You probably don’t know me.
If you do, Hi!
If you don’t I’m Gabe.
I’m a Quebec transplant now living in Halifax, Nova Scotia, Canada, for the better part of the last decade. I got back into Magic during Scars block and delved myself into the competitive aspect in the past few years.
For the over a year and a half, I’ve been toying with an archetype that wasn’t optimal or finely tuned and had been considered mostly wild at the time. Elves! (Also known as Combo Elves or Elf-Ball) was a fringe list that was championed by a handful of players on the SCG Circuit and was popping in and out of the occasional Top 8’s. Let’s simply say that the deck wasn’t the Public Enemy #1.
Last year, LSV, Matt Nass and Chris Andersen pushed the list to a whole new level after the introduction of Return to Ravnica. Deathrite Shaman and Abrupt Decay suddenly carved their place in the legacy metagame like no other card before.
The list that was originally mono-green, shifted to a green/white list at the hands of Chris Andersen (for the curious ones, here’s the primer for that list) suddenly became a Junk list packing duals like Bayous and Savannah.
Numerous Top 8’s were chained by players on the multiple Legacy circuits in North America as well as Europe, where it came in the finals of Bazaar of Moxen, losing against Mono Blue Omni-Tell. And recently, Matt Nass piloted it with skills at the SCG Invitational in Las Vegas as well as Julian Knab winning the Bazaar of Moxen late last year.
It is time.
Let’s me introduce you to Elves!
Lands // 18
4 x Gaea’s Cradle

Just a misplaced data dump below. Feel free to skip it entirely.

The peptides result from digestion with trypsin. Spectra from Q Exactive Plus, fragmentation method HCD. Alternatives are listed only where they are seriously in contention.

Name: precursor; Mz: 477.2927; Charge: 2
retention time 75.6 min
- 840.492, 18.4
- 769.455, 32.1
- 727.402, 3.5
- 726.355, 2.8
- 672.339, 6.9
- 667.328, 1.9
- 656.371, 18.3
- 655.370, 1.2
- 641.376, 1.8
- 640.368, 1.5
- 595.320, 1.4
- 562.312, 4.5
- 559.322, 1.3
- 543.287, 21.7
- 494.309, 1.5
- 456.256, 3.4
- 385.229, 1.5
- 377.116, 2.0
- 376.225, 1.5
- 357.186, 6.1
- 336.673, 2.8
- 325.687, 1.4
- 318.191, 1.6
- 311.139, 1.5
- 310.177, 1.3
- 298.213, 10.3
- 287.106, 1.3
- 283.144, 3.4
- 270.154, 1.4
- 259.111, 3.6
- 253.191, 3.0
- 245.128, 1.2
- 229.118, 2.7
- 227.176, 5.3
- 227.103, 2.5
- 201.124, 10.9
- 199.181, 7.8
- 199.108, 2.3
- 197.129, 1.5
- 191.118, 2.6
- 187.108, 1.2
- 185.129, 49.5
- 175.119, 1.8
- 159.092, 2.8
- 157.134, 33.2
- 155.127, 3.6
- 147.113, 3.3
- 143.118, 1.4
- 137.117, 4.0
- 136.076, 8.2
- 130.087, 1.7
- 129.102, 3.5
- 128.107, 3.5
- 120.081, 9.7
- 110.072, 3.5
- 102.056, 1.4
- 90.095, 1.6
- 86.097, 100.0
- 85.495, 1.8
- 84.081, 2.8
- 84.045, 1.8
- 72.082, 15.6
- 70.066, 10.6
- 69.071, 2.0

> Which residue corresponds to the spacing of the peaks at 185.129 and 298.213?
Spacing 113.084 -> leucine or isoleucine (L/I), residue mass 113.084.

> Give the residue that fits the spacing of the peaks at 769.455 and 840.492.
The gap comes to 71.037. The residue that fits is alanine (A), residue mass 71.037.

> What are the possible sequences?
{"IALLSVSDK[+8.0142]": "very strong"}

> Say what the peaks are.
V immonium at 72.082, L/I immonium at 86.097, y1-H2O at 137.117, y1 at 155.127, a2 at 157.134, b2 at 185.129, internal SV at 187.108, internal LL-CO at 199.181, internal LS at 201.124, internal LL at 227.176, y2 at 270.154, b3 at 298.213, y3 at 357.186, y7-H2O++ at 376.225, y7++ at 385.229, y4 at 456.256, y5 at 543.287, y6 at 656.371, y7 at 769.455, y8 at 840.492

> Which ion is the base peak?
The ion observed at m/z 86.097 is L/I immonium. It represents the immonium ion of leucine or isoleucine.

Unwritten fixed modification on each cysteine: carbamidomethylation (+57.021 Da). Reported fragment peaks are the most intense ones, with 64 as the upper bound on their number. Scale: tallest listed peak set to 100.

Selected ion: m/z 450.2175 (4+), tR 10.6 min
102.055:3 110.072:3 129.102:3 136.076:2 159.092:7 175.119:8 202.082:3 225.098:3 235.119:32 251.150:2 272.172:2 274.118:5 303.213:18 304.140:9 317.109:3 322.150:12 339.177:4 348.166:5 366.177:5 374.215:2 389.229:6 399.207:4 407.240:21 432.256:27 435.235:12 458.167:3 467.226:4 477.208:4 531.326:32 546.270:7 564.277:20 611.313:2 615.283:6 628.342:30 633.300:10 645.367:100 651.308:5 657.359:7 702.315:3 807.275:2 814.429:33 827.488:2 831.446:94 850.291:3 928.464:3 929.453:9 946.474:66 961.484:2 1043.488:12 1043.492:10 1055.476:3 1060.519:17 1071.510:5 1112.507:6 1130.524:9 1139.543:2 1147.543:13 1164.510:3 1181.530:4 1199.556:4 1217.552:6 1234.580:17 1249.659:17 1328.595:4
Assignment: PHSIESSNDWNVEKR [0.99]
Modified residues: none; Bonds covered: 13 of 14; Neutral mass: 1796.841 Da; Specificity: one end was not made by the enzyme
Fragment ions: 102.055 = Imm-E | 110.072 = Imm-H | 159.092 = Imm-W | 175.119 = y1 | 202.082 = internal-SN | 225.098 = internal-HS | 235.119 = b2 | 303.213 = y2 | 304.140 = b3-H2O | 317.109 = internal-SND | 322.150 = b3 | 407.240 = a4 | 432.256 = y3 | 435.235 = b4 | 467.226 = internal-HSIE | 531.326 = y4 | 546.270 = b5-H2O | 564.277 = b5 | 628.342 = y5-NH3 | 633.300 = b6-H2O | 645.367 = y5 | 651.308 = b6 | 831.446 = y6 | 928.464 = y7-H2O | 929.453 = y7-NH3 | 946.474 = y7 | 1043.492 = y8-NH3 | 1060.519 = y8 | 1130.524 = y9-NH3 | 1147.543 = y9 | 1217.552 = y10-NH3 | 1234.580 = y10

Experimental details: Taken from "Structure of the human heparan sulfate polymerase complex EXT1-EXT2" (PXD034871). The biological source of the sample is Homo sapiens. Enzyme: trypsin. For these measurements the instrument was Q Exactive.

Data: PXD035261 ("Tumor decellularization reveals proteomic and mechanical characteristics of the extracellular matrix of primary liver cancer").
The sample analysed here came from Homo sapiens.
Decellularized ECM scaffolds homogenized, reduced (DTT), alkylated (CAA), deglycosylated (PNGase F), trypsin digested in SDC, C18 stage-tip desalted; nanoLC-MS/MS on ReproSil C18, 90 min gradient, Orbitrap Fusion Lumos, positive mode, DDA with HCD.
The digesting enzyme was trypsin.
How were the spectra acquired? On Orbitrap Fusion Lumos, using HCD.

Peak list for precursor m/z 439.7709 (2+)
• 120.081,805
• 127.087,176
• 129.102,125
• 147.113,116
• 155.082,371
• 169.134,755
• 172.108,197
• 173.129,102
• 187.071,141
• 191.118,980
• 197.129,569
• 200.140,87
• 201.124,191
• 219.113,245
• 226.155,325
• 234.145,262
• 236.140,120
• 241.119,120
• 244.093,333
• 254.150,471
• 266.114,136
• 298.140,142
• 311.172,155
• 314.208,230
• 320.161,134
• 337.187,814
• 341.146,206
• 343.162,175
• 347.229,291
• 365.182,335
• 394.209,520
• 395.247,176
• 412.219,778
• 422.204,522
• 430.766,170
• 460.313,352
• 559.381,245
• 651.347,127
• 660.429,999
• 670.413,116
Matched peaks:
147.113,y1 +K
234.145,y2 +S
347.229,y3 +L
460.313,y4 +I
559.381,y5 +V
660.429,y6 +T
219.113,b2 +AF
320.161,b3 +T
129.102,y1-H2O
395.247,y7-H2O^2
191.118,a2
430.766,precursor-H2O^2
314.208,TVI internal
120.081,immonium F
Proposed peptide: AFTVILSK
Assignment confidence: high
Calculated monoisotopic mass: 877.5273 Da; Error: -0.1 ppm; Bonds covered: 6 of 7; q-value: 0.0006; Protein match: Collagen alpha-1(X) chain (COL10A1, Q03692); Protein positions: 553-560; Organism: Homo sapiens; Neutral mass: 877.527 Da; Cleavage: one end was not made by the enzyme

2 x Bayou
1 x Taiga
1 x Savannah
2 x Dryad Arbor
2 x Forest
3 x Verdant Catacombs
3 x Windswept Heath
1 x Wooded Foothills
Spells // 11
4 x Green Sun’s Zenith
3 x Natural Order
4 x Glimpse Of Nature
Creatures // 31
3 x Quirion Ranger
4 x Birchlore Ranger
4 x Heritage Druid
4 x Nettle Sentinel
4 x Deathrite Shaman
4 x Wirewood Symbiote
4 x Elvish Visionary
1 x Viridian Shaman
1 x Ruric Thar, The Unbowed
2 x Craterhoof Behemoth
Sideboard // 15
1 x Worldspine Wurm
3 x Abrupt Decay
3 x Cabal Therapy
1 x Progenitus
1 x Natural Order
1 x Harmonic Sliver
2 x Thoughtseize
1 x Qasali Pridemage1 x Meekstone
1 x Scavenging Ooze
Lots of people believe that the deck is an auto-pilot combo list. Unfortunately for them, it’s all deception. Elves is a grindy deck that can turn board presence/advantage into card advantage by using the multiple abilities elves have been known for since the creation of the game. The list is the brainchild of multiple individuals I’ve worked with in order to optimize it against the current Legacy metagame.
The Best Friends Forever Team: The list packs 2 cards that were made for each other. Alone, they are potent. Together they are the main engine of this deck: Elvish Visionary and Wirewood Symbiote.
Wirewood Symbiote: This little insect is actually THE best card in the deck and will become your most useful card match after match. Opponents that have a slight idea of what the deck is capable of will do absolutely anything to get rid of this insect. It protects your elves by bouncing them in response to a removal spell, can act as a Maze of Ith by returning blocking elves to your hand and negating damage from any non-evasive creature armed with a Jitte or a charging Tarmogoyf.